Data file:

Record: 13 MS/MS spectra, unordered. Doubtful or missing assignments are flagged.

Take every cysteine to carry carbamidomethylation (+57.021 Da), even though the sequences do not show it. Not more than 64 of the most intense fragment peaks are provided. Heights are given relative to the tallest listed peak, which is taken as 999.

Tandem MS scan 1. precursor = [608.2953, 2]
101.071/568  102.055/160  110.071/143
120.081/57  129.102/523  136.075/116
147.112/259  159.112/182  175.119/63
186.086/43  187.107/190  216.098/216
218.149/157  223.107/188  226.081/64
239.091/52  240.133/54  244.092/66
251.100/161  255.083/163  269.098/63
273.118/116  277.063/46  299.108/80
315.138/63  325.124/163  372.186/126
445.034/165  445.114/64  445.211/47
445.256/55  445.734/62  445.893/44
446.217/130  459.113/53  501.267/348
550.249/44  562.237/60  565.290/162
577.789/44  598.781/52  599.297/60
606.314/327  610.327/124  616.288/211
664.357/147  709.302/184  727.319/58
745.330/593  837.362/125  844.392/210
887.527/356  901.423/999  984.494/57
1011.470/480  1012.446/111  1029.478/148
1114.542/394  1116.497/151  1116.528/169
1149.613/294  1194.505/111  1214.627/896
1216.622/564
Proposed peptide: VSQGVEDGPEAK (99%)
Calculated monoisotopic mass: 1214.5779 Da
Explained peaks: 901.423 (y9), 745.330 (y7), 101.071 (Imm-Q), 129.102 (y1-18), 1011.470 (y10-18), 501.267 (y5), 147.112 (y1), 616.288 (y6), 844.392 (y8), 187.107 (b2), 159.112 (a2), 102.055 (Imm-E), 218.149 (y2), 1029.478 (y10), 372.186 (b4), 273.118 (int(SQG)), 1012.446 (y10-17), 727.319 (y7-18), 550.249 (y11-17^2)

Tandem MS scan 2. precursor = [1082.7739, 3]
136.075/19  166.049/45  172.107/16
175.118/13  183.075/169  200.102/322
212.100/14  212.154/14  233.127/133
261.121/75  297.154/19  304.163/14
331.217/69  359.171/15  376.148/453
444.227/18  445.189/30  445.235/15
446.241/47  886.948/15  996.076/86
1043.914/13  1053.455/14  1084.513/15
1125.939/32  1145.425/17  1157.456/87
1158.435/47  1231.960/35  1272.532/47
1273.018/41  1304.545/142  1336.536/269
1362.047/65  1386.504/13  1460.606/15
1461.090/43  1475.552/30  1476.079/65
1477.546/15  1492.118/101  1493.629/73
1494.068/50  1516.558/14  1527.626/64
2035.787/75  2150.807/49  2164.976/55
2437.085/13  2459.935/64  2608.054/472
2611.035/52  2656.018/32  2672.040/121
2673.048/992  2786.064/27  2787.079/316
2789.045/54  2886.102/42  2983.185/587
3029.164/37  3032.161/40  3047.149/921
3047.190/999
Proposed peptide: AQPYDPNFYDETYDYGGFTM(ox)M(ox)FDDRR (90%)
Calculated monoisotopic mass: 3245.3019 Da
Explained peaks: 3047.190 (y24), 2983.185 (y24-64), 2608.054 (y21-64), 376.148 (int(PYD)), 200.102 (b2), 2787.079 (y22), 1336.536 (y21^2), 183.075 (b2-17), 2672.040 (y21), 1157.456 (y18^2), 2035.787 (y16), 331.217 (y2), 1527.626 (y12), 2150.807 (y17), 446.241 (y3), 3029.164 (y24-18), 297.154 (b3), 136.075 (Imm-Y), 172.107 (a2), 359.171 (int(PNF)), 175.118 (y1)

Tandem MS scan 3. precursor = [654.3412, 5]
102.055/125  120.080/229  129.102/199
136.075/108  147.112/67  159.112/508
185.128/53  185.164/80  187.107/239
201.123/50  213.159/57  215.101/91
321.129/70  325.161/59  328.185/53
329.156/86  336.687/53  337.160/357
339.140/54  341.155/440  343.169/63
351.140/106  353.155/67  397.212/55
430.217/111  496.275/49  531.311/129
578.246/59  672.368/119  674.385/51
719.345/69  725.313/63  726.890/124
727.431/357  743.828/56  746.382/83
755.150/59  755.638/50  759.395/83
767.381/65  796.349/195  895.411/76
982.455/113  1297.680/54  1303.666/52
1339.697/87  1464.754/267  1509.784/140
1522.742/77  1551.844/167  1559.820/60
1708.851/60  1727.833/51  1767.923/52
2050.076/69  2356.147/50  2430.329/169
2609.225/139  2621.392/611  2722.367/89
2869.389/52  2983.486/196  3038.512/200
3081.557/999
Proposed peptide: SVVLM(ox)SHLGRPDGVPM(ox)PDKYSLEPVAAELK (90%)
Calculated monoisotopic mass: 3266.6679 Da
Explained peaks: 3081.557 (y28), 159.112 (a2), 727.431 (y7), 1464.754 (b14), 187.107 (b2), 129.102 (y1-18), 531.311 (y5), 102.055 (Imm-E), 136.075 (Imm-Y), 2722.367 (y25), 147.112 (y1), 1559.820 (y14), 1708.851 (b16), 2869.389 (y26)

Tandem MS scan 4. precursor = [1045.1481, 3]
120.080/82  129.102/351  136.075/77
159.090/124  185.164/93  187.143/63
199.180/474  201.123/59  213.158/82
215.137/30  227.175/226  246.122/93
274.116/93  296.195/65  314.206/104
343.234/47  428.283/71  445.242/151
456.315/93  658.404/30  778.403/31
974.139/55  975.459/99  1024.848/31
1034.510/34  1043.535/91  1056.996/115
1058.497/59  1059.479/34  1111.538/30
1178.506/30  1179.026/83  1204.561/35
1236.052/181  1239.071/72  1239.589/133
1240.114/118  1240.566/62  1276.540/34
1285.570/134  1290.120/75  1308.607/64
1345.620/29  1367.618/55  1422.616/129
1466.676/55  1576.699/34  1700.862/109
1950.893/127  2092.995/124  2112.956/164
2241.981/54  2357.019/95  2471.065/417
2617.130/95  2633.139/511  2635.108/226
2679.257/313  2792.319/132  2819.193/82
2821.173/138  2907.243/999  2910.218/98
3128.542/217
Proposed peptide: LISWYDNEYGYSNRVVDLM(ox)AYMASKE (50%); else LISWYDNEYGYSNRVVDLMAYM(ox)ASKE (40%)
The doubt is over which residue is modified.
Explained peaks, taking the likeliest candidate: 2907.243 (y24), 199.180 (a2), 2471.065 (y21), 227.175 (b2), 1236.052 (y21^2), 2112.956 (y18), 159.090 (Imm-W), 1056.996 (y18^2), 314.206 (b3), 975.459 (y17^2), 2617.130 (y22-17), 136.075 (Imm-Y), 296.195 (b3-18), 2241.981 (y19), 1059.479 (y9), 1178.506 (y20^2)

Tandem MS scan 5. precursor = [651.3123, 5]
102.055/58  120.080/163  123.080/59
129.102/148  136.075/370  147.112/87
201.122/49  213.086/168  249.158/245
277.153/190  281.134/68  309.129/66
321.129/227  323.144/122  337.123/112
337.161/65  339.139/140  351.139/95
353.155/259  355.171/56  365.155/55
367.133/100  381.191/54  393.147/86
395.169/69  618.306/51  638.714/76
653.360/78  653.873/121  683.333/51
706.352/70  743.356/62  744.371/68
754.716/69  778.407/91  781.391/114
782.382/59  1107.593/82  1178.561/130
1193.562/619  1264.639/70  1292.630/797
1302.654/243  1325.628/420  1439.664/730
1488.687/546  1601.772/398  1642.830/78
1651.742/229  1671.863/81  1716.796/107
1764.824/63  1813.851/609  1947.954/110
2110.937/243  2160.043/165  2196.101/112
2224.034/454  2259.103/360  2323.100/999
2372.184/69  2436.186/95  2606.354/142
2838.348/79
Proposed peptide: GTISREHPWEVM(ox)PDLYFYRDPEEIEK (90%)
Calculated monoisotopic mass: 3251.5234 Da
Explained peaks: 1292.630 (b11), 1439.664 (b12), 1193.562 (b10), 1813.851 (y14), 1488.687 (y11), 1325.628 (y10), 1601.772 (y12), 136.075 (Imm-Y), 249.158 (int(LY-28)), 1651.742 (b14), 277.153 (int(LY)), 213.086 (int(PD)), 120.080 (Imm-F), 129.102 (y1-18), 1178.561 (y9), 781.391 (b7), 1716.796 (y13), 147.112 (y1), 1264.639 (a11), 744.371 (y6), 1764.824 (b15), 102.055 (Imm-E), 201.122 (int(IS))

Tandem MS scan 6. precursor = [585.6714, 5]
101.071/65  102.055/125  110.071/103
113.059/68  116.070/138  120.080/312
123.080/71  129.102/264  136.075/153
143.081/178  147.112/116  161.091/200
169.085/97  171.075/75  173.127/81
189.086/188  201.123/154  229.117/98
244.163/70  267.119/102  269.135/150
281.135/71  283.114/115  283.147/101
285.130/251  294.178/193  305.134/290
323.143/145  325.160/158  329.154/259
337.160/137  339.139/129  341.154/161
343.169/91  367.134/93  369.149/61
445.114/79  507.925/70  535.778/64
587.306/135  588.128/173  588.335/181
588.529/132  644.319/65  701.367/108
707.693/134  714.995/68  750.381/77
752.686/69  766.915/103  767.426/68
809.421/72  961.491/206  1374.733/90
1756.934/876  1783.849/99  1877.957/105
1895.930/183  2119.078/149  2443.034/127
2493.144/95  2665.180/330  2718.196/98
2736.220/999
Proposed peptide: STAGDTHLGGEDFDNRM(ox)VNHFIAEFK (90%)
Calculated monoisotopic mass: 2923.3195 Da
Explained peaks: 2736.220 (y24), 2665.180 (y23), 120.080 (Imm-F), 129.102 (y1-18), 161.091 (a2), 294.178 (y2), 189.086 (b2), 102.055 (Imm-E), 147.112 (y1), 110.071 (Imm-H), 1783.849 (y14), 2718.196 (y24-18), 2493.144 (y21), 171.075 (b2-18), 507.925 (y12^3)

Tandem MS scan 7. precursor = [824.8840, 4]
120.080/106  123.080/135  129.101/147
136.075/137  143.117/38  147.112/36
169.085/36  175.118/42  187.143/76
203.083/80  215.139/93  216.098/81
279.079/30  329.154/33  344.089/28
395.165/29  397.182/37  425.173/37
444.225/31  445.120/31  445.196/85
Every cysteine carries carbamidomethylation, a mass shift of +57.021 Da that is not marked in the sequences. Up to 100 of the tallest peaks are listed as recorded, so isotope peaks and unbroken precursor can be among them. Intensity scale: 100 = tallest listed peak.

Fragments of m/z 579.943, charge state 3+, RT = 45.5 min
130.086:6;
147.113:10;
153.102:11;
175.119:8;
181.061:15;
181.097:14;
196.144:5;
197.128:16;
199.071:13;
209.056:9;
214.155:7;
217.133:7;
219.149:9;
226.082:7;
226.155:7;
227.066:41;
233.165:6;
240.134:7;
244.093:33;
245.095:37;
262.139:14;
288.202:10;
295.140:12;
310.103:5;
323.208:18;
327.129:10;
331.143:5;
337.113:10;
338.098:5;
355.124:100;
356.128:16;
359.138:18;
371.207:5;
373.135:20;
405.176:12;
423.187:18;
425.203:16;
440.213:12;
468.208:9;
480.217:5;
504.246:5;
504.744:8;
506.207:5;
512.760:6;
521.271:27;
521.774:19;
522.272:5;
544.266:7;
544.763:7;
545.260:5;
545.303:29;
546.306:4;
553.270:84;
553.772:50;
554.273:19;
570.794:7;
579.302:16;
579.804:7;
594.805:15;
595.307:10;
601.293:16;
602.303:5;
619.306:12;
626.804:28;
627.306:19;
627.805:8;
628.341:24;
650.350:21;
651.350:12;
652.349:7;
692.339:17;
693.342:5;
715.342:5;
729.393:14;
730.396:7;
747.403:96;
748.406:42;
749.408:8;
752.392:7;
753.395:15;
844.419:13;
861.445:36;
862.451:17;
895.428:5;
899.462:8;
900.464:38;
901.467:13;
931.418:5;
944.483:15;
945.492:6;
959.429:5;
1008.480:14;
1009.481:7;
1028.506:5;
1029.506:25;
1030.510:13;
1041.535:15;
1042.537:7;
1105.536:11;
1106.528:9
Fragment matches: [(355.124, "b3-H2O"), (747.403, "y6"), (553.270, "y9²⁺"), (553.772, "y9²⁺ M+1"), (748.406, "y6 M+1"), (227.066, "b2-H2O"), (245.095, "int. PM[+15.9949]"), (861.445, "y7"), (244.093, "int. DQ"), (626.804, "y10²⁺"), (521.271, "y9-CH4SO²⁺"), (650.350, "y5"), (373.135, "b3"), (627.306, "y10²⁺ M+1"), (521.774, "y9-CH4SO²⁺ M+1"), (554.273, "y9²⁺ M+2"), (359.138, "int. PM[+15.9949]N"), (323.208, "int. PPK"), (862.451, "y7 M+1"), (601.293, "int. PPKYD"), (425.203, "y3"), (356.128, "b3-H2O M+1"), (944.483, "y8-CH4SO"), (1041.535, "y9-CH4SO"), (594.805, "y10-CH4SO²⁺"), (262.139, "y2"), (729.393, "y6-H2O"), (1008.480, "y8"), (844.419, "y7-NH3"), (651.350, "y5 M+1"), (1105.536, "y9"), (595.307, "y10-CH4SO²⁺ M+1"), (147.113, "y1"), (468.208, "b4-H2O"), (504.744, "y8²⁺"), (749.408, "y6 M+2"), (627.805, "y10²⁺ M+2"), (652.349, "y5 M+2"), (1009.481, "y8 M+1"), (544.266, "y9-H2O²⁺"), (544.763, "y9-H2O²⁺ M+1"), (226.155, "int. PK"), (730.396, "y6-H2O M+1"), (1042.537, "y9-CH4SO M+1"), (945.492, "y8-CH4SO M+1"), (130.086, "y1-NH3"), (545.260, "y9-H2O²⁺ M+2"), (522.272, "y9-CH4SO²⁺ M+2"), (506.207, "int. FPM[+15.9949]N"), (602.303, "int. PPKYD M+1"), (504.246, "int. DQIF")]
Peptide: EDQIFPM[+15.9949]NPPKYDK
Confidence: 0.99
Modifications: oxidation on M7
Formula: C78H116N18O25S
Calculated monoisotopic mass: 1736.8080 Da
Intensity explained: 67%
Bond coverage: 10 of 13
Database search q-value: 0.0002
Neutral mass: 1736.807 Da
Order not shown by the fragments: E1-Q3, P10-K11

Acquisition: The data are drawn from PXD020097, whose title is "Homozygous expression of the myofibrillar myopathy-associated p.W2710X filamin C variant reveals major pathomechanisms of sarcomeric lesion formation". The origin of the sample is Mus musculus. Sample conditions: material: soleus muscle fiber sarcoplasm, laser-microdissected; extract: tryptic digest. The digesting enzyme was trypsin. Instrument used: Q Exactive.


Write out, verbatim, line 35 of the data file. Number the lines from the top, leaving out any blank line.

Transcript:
444.227/18  445.189/30  445.235/15